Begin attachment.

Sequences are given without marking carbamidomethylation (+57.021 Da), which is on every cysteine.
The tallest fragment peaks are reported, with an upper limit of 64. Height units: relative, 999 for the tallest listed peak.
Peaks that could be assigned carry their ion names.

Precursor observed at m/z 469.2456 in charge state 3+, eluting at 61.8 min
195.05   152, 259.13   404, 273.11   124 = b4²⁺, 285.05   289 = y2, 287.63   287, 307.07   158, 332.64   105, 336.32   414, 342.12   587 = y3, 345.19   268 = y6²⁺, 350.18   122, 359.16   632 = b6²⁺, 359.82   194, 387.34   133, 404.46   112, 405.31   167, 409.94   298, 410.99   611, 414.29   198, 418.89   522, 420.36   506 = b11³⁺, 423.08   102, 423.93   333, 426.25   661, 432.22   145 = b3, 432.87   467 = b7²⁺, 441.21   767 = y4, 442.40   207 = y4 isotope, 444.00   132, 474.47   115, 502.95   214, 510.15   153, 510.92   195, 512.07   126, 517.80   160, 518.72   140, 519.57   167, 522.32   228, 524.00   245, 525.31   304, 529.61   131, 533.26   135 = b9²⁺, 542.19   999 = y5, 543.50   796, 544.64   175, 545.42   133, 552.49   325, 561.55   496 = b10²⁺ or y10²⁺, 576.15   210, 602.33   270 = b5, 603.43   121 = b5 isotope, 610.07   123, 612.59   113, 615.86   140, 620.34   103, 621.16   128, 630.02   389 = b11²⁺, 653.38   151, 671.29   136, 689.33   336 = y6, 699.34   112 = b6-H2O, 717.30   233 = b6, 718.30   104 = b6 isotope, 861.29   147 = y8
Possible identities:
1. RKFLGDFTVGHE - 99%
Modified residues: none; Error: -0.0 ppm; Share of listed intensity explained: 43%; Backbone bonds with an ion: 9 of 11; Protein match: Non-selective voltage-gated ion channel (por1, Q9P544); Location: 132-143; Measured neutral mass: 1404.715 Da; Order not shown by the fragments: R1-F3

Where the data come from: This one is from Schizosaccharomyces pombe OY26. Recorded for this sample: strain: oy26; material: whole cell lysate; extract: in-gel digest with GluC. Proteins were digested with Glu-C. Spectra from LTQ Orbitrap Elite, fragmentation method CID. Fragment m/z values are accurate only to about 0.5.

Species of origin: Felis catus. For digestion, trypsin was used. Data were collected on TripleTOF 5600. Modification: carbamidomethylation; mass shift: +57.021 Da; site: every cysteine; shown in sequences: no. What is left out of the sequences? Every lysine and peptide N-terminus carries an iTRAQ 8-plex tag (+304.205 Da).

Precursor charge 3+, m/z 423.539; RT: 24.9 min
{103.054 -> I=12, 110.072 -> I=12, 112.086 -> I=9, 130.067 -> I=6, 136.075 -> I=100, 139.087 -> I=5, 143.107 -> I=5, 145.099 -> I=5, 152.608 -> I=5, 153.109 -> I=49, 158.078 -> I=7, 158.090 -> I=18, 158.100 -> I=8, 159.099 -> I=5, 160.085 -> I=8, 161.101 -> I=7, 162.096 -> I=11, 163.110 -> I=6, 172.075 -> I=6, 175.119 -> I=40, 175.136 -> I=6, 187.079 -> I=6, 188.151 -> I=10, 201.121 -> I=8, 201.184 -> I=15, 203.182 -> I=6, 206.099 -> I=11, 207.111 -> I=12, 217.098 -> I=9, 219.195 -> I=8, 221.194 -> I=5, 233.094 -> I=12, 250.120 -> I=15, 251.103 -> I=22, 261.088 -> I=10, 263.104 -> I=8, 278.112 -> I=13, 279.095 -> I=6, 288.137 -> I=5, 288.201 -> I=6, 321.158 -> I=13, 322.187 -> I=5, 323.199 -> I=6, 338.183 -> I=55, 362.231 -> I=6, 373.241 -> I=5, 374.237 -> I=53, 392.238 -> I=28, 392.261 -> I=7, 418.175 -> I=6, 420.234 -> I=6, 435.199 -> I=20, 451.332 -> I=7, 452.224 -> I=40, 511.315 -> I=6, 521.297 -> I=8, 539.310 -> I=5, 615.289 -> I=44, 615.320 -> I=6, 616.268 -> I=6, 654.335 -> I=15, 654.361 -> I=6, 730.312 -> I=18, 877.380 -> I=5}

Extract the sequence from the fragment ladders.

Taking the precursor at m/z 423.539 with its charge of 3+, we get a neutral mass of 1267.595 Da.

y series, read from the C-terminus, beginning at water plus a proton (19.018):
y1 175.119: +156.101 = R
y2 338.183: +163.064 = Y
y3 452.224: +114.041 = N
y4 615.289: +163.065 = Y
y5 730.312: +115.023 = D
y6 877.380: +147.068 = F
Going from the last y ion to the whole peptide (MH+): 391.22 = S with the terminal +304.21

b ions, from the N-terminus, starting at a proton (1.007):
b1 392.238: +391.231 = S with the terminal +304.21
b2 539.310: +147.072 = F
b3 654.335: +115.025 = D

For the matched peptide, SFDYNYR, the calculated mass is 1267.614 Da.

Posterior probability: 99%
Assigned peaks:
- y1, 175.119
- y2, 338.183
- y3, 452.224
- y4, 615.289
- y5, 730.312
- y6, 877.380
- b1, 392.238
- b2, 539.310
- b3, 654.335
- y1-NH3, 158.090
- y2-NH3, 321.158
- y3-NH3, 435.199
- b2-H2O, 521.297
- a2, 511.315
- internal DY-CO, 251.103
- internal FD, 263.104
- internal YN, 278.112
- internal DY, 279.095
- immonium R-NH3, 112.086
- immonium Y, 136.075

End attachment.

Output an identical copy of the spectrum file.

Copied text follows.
Sequences are given without marking carbamidomethylation (+57.021 Da), which is on every cysteine.
The tallest fragment peaks are reported, with an upper limit of 64. Height units: relative, 999 for the tallest listed peak.
Peaks that could be assigned carry their ion names.

Precursor observed at m/z 469.2456 in charge state 3+, eluting at 61.8 min
195.05   152, 259.13   404, 273.11   124 = b4²⁺, 285.05   289 = y2, 287.63   287, 307.07   158, 332.64   105, 336.32   414, 342.12   587 = y3, 345.19   268 = y6²⁺, 350.18   122, 359.16   632 = b6²⁺, 359.82   194, 387.34   133, 404.46   112, 405.31   167, 409.94   298, 410.99   611, 414.29   198, 418.89   522, 420.36   506 = b11³⁺, 423.08   102, 423.93   333, 426.25   661, 432.22   145 = b3, 432.87   467 = b7²⁺, 441.21   767 = y4, 442.40   207 = y4 isotope, 444.00   132, 474.47   115, 502.95   214, 510.15   153, 510.92   195, 512.07   126, 517.80   160, 518.72   140, 519.57   167, 522.32   228, 524.00   245, 525.31   304, 529.61   131, 533.26   135 = b9²⁺, 542.19   999 = y5, 543.50   796, 544.64   175, 545.42   133, 552.49   325, 561.55   496 = b10²⁺ or y10²⁺, 576.15   210, 602.33   270 = b5, 603.43   121 = b5 isotope, 610.07   123, 612.59   113, 615.86   140, 620.34   103, 621.16   128, 630.02   389 = b11²⁺, 653.38   151, 671.29   136, 689.33   336 = y6, 699.34   112 = b6-H2O, 717.30   233 = b6, 718.30   104 = b6 isotope, 861.29   147 = y8
Possible identities:
1. RKFLGDFTVGHE - 99%
Modified residues: none; Error: -0.0 ppm; Share of listed intensity explained: 43%; Backbone bonds with an ion: 9 of 11; Protein match: Non-selective voltage-gated ion channel (por1, Q9P544); Location: 132-143; Measured neutral mass: 1404.715 Da; Order not shown by the fragments: R1-F3

Where the data come from: This one is from Schizosaccharomyces pombe OY26. Recorded for this sample: strain: oy26; material: whole cell lysate; extract: in-gel digest with GluC. Proteins were digested with Glu-C. Spectra from LTQ Orbitrap Elite, fragmentation method CID. Fragment m/z values are accurate only to about 0.5.

Species of origin: Felis catus. For digestion, trypsin was used. Data were collected on TripleTOF 5600. Modification: carbamidomethylation; mass shift: +57.021 Da; site: every cysteine; shown in sequences: no. What is left out of the sequences? Every lysine and peptide N-terminus carries an iTRAQ 8-plex tag (+304.205 Da).

Precursor charge 3+, m/z 423.539; RT: 24.9 min
{103.054 -> I=12, 110.072 -> I=12, 112.086 -> I=9, 130.067 -> I=6, 136.075 -> I=100, 139.087 -> I=5, 143.107 -> I=5, 145.099 -> I=5, 152.608 -> I=5, 153.109 -> I=49, 158.078 -> I=7, 158.090 -> I=18, 158.100 -> I=8, 159.099 -> I=5, 160.085 -> I=8, 161.101 -> I=7, 162.096 -> I=11, 163.110 -> I=6, 172.075 -> I=6, 175.119 -> I=40, 175.136 -> I=6, 187.079 -> I=6, 188.151 -> I=10, 201.121 -> I=8, 201.184 -> I=15, 203.182 -> I=6, 206.099 -> I=11, 207.111 -> I=12, 217.098 -> I=9, 219.195 -> I=8, 221.194 -> I=5, 233.094 -> I=12, 250.120 -> I=15, 251.103 -> I=22, 261.088 -> I=10, 263.104 -> I=8, 278.112 -> I=13, 279.095 -> I=6, 288.137 -> I=5, 288.201 -> I=6, 321.158 -> I=13, 322.187 -> I=5, 323.199 -> I=6, 338.183 -> I=55, 362.231 -> I=6, 373.241 -> I=5, 374.237 -> I=53, 392.238 -> I=28, 392.261 -> I=7, 418.175 -> I=6, 420.234 -> I=6, 435.199 -> I=20, 451.332 -> I=7, 452.224 -> I=40, 511.315 -> I=6, 521.297 -> I=8, 539.310 -> I=5, 615.289 -> I=44, 615.320 -> I=6, 616.268 -> I=6, 654.335 -> I=15, 654.361 -> I=6, 730.312 -> I=18, 877.380 -> I=5}

Extract the sequence from the fragment ladders.

Taking the precursor at m/z 423.539 with its charge of 3+, we get a neutral mass of 1267.595 Da.

y series, read from the C-terminus, beginning at water plus a proton (19.018):
y1 175.119: +156.101 = R
y2 338.183: +163.064 = Y
y3 452.224: +114.041 = N
y4 615.289: +163.065 = Y
y5 730.312: +115.023 = D
y6 877.380: +147.068 = F
Going from the last y ion to the whole peptide (MH+): 391.22 = S with the terminal +304.21

b ions, from the N-terminus, starting at a proton (1.007):
b1 392.238: +391.231 = S with the terminal +304.21
b2 539.310: +147.072 = F
b3 654.335: +115.025 = D

For the matched peptide, SFDYNYR, the calculated mass is 1267.614 Da.

Posterior probability: 99%
Assigned peaks:
- y1, 175.119
- y2, 338.183
- y3, 452.224
- y4, 615.289
- y5, 730.312
- y6, 877.380
- b1, 392.238
- b2, 539.310
- b3, 654.335
- y1-NH3, 158.090
- y2-NH3, 321.158
- y3-NH3, 435.199
- b2-H2O, 521.297
- a2, 511.315
- internal DY-CO, 251.103
- internal FD, 263.104
- internal YN, 278.112
- internal DY, 279.095
- immonium R-NH3, 112.086
- immonium Y, 136.075